These young ones, the new-blooded,
this moil of stirring, boulders in their flanks,
heads jostling and tossing, their snorts, their blorting,
nostrils flaring, breath jetted out.

Unpredictable their milling,
their wheeling, this way, that
or the sudden baulk, forwards, back
as if making a feint, taking a rush for it,
but are trapped in their own panic,
so stop, four-square, stockstill
eyes ablaze, agogic, as though scared
of being trampled in their own gateway scrum.

Once freed from their logjam
how they ripple, sashaying
their kingdoms of meat
between skeins of spittle and shit
clip-clopping across gravel’s echoing emptiness
as if they know flesh becomes them.
Aware even of the puddling blood
that drips, drips
so are walking carcases, the living dead.

These heifers and stirks,
the young ones, and these younger ones,
the frisky picture-book calves.

How their mothers blort at their parting,
their spilt blood, the flesh in the teeth.

How they blort. Blort.


My familiar, ghosting every motion,
always by my side, to hand
as if tied to my lifeblood,
its blood bang.

Knows my hold,
warms to my fingers, my thumb.
Makes my hand bend to its purposes.

Holding it makes me man.

Its blade mirror-bright,
has the fineness of hair,
glinting as it turns.

Its edge, the keenness of pain.

Its point knows only slicing.
And twist. Twist.

This scion of the cleaver
has earned me my living,
brought me death.

Has a womanly smile,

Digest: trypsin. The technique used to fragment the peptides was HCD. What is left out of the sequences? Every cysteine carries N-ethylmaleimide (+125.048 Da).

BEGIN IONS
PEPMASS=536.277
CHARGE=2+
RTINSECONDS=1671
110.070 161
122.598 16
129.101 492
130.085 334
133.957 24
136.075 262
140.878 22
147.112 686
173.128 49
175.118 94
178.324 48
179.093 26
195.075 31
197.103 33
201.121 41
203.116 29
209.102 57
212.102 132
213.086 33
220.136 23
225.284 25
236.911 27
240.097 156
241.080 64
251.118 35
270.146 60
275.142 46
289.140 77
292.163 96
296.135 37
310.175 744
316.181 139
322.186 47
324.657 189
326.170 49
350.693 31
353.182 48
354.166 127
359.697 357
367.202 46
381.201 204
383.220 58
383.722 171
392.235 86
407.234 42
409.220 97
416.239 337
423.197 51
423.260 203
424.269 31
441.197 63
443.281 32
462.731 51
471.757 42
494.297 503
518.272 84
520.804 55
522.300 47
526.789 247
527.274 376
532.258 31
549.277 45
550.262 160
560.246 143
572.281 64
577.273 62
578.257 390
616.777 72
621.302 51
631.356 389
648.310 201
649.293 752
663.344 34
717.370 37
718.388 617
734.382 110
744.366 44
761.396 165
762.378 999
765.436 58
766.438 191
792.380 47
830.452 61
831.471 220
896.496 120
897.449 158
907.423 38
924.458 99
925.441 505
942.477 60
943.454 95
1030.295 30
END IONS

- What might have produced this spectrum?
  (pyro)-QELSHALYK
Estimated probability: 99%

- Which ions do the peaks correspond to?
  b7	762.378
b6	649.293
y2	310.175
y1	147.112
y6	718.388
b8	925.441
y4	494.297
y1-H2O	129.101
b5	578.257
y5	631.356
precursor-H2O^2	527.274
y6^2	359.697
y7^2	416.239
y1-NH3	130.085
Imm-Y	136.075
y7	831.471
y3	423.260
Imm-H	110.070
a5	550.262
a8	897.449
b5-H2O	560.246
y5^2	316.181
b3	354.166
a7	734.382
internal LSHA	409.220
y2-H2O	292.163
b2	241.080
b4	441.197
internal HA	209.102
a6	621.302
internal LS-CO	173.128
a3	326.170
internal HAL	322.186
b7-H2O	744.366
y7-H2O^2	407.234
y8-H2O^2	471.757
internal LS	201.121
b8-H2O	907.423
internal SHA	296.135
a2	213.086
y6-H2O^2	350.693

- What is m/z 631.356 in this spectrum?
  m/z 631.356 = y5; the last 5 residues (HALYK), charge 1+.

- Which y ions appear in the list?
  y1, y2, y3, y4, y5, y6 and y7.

coldly distant
and final.

Using it,
how I rise.


A sentinel elegance
in fields, in graveyards,
down by Howty brook.

With tresses of lemon seed-heads
beneath laddering leaves
they’re outrider islands
nursing their stinging filaments
in tangs of spur on stem, on leaf:
such delicate weaponry
against fingers, against hands, skin.

Have learnt to hurt.

Even ransacked
have their attacking comeback,
greener, leaner and staking out
over new ground.

No way to make inroads
but to lop. Chop.

Cutting’s the answer. Ask them:
they know I’m a cut above others,
have perfected the art.

So, take the knife.
Flash it, slashing.
And splice, slice, chop, lop.

Know I don’t sting.
But cut. Cut.


Gravestones name a living,
own the dead.

Shaping out the chisellings of sound,
of dates, names tracing their being
in the cutaway stone, the rhythms of words.
They tell me beloved, and loving.
Tell me late, gone, died.

I traced once the outline
of skin, of loving.
I know of this.

Digging, you come across beloved,
come across death’s friend
the saddleback worm gliding towards nothingness,
reducing all to slime.

Flesh becomes water, becomes grass.
Bones only remain.

I have visited the betrayals of moss
and the lichen scabs mapping the unvisited.
How they show uncaring.

The spade is my friend.
His cut is clean. Is fearless.

I have lived near to death.
Have met him head on.
Have borrowed my grin
from the skull’s rictus.

Nothing there is to life
except grinning, except death.

They tell me beloved and loving.
Tell me death.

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2 thoughts on “Roger Elkin: Sam Thorley, his Reckonings 

  1. Good morning & thanks for this. Please if you would let me know if John Lucas has sent Key to the Highway, my new Shoestring collection, for review .. If he hasn’t Dino O’Mahoney could do one. All best Chris Hardy

    Sent from my iPhone